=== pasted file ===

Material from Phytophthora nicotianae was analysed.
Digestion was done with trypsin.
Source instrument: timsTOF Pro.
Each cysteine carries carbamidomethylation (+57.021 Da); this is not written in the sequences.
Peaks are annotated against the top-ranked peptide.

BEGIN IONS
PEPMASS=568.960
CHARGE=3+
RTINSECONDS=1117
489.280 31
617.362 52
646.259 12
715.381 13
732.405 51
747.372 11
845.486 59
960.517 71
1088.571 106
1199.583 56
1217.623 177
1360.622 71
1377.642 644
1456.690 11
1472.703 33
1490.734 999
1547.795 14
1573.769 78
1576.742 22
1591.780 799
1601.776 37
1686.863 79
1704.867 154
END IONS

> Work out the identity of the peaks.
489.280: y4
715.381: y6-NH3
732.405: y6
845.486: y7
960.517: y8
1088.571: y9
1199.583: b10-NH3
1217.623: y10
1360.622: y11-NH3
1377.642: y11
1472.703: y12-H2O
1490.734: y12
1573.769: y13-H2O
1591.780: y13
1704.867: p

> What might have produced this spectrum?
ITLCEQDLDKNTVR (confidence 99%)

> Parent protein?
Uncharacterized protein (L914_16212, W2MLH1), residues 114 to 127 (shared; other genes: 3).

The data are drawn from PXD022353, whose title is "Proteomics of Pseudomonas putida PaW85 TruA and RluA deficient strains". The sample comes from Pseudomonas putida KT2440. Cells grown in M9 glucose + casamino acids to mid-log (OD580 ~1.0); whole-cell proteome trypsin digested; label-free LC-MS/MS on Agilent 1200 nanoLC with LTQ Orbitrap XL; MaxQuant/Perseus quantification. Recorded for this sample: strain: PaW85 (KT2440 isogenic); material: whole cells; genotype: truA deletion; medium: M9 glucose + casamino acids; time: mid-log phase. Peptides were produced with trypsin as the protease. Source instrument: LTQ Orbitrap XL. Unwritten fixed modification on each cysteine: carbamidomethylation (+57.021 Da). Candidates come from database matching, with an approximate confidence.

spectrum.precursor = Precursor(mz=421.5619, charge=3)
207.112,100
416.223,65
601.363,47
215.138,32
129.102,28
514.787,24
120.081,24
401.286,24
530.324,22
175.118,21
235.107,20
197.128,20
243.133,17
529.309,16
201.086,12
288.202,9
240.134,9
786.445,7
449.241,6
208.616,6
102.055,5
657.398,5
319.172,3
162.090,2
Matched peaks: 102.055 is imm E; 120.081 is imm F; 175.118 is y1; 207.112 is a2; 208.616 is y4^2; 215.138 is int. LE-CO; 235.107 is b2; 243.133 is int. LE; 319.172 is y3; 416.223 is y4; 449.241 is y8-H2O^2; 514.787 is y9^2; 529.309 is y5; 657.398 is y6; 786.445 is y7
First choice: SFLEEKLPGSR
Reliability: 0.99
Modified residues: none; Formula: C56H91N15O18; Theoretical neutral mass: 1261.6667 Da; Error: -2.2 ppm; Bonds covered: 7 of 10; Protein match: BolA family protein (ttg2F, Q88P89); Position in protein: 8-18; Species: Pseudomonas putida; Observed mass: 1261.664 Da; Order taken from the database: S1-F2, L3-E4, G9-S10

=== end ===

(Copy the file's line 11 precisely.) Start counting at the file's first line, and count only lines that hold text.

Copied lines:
617.362 52